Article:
From The New York Times
When officers from the Central Intelligence Agency destroyed hundreds of hours of videotapes documenting harsh interrogations in 2005, they may have believed they were freeing the government and themselves from potentially serious legal trouble.
But nearly four months after the disclosure that the tapes were destroyed, the list of legal entanglements for the C.I.A., the Defense Department and other agencies is only growing longer. In addition to criminal and Congressional investigations of the tapesâ destruction, the government is fighting off challenges in several major terrorism cases and a raft of prisonersâ legal claims that it may have destroyed evidence.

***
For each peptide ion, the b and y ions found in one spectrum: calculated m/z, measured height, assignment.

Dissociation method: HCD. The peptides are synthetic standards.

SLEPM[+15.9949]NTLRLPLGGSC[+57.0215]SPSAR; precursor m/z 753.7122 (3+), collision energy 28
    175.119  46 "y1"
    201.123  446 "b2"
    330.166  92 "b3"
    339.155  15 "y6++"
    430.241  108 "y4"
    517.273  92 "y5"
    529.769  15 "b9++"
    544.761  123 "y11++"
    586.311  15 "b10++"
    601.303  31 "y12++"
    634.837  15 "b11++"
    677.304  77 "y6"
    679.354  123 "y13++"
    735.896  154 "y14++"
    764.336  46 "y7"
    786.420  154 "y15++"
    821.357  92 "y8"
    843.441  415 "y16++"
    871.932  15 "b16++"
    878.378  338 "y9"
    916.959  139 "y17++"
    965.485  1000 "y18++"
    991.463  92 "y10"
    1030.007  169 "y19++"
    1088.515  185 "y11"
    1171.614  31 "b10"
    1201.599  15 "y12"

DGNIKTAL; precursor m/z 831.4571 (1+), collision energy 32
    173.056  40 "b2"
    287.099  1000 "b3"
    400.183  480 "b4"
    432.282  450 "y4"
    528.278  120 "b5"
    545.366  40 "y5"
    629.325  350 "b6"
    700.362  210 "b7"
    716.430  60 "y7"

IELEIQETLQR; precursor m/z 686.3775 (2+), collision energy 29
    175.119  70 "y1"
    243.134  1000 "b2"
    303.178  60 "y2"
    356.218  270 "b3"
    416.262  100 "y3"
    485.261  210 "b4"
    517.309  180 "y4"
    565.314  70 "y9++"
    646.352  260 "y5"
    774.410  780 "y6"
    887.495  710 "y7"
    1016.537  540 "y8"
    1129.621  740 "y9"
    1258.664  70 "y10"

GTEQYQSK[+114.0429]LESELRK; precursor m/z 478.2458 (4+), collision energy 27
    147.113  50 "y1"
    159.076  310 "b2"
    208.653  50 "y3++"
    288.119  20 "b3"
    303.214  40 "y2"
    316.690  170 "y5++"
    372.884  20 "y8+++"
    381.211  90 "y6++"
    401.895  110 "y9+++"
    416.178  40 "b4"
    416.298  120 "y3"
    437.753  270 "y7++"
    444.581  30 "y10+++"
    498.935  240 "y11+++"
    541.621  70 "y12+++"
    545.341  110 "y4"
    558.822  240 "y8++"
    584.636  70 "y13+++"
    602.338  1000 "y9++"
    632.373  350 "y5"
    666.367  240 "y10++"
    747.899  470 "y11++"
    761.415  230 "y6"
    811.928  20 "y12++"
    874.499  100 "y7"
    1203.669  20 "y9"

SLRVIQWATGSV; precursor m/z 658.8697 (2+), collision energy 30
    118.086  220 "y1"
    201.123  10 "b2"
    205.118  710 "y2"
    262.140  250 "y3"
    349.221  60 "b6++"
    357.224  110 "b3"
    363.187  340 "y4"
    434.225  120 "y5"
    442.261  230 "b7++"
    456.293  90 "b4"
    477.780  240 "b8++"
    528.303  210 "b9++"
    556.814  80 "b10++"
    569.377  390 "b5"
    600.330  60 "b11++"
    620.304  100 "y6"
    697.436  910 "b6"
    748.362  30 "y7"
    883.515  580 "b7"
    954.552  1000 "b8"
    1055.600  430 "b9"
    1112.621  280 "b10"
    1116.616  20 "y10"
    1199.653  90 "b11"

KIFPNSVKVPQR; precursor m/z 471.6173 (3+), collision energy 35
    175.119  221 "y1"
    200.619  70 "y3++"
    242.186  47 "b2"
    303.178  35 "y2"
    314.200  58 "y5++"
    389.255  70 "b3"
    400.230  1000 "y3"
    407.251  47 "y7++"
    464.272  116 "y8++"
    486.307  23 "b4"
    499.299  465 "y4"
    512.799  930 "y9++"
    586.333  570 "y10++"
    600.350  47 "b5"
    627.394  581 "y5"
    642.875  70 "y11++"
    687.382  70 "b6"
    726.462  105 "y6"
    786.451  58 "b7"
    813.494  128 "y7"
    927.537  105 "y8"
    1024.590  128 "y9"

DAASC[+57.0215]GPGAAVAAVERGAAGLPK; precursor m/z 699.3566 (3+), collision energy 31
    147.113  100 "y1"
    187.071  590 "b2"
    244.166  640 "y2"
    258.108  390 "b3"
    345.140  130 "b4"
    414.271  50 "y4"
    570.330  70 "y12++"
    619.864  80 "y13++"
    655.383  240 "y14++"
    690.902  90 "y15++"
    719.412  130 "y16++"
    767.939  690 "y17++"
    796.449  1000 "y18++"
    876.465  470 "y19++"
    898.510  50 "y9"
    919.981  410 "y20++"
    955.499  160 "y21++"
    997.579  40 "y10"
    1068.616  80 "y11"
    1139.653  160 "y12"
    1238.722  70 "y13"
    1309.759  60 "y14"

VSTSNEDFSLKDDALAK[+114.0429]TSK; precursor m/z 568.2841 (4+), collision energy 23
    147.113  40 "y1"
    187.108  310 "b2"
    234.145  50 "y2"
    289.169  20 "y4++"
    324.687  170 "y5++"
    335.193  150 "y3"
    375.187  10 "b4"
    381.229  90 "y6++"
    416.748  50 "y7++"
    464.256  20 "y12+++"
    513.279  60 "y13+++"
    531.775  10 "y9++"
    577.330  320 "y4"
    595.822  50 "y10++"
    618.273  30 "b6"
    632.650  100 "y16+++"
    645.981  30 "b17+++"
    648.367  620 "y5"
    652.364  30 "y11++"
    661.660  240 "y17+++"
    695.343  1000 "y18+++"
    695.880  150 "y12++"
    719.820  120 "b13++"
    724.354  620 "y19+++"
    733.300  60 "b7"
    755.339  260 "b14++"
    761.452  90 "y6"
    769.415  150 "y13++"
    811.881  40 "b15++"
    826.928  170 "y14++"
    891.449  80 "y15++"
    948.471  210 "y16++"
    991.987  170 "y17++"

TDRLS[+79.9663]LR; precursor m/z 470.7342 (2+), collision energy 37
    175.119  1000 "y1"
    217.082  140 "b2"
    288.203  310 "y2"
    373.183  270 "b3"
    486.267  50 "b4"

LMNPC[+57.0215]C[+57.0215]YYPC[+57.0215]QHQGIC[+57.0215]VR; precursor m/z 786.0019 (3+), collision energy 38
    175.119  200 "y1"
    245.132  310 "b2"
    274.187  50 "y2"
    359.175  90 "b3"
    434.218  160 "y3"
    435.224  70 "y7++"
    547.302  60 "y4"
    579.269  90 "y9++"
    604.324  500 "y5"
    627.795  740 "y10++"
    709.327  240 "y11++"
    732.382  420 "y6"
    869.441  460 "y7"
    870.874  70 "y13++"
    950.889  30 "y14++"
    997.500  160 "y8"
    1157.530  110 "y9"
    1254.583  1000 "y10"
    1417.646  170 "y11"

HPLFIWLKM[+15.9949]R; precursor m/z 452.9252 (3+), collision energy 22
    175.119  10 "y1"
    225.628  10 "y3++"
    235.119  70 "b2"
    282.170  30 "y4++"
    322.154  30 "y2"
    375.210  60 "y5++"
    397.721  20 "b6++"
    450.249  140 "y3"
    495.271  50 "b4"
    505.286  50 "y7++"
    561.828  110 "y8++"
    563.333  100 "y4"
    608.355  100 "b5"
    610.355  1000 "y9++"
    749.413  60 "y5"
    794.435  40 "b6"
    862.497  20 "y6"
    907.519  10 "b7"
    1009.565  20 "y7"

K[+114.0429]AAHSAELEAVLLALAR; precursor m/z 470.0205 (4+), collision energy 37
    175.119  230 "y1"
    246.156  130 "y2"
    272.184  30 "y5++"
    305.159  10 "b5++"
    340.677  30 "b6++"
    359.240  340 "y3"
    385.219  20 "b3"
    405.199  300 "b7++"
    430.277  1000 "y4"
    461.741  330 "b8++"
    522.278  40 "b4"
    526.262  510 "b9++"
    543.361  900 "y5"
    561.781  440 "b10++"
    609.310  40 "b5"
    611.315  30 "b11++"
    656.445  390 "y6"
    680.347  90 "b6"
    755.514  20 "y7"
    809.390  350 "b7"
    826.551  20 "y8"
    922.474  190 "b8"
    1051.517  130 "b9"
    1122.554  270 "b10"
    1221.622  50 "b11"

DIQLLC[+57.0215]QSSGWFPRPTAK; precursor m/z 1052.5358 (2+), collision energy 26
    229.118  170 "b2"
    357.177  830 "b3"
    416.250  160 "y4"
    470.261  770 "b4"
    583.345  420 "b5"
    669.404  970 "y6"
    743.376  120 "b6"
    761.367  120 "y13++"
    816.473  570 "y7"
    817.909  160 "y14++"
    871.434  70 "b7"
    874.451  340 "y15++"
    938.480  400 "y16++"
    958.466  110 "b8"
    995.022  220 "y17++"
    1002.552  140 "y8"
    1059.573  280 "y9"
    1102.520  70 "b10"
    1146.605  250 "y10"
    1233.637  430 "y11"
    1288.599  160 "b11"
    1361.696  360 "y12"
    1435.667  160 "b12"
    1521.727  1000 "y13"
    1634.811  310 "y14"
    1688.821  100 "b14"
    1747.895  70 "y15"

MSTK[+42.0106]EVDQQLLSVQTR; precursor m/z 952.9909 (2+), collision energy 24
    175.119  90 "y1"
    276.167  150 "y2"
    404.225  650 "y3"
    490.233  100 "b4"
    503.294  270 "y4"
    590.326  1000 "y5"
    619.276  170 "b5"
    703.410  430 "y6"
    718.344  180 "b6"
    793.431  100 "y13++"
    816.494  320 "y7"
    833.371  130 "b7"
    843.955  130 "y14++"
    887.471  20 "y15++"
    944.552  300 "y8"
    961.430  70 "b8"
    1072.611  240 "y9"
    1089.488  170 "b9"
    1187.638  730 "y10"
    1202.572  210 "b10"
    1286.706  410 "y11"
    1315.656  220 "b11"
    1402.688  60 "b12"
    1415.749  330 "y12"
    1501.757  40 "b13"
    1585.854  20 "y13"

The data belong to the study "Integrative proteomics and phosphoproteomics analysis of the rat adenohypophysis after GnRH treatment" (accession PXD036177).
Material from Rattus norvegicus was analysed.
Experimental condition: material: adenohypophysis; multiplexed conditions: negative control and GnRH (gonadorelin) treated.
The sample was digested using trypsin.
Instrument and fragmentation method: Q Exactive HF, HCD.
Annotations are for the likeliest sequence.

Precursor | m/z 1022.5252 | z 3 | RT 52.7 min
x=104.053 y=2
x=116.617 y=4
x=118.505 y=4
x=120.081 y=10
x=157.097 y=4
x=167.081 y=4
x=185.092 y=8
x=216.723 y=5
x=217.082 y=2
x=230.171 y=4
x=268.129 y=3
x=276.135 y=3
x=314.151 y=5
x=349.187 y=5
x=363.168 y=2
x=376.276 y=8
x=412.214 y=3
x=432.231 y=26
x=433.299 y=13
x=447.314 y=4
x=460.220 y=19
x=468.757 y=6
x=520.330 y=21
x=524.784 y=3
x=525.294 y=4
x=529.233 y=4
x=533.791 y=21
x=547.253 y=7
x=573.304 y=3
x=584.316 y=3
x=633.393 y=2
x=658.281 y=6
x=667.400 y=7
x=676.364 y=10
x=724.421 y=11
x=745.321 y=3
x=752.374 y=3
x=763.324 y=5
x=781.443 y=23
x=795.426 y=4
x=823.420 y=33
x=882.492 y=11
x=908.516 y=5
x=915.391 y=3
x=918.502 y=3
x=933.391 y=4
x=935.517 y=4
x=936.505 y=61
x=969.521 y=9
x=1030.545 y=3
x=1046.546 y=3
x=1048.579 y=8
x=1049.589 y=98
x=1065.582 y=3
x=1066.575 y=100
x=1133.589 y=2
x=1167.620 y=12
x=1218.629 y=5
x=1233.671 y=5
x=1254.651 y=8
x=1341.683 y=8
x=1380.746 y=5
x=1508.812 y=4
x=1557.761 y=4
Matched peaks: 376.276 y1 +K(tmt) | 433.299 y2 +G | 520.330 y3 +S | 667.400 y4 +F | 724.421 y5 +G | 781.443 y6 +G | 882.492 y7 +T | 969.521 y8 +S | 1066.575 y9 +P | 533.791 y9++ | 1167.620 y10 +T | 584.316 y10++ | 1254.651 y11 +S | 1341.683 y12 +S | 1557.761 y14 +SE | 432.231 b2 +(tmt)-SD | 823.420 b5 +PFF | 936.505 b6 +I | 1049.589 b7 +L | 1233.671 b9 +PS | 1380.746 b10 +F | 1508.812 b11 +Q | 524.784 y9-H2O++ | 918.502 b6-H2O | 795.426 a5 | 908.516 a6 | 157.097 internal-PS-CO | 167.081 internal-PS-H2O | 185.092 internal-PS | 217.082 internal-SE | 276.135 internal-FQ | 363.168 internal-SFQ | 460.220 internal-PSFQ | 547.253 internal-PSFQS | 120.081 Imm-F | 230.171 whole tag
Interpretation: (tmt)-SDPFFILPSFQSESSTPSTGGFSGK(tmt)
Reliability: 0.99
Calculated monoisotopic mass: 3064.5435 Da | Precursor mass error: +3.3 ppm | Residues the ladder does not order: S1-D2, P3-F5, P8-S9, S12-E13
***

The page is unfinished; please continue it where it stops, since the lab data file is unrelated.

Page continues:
âThey thought they were saving themselves from legal scrutiny, as well as possible danger from Al Qaeda if the tapes became public,â said Frederick P. Hitz, a former C.I.A. officer and the agencyâs inspector general from 1990 to 1998, speaking of agency officials who favored eliminating the tapes. âUnknowingly, perhaps, they may have created even more problems for themselves.â...
Despite all the legal complications, those in the C.I.A. who got rid of the videotapes may have achieved one of their presumed goals: preventing a torture prosecution, said Deborah Colson, a senior associate at Human Rights First.
âIt may be impossible to reconstruct any criminal conduct that was caught on the tapes,â Ms. Colson said.
You win some, you lose some.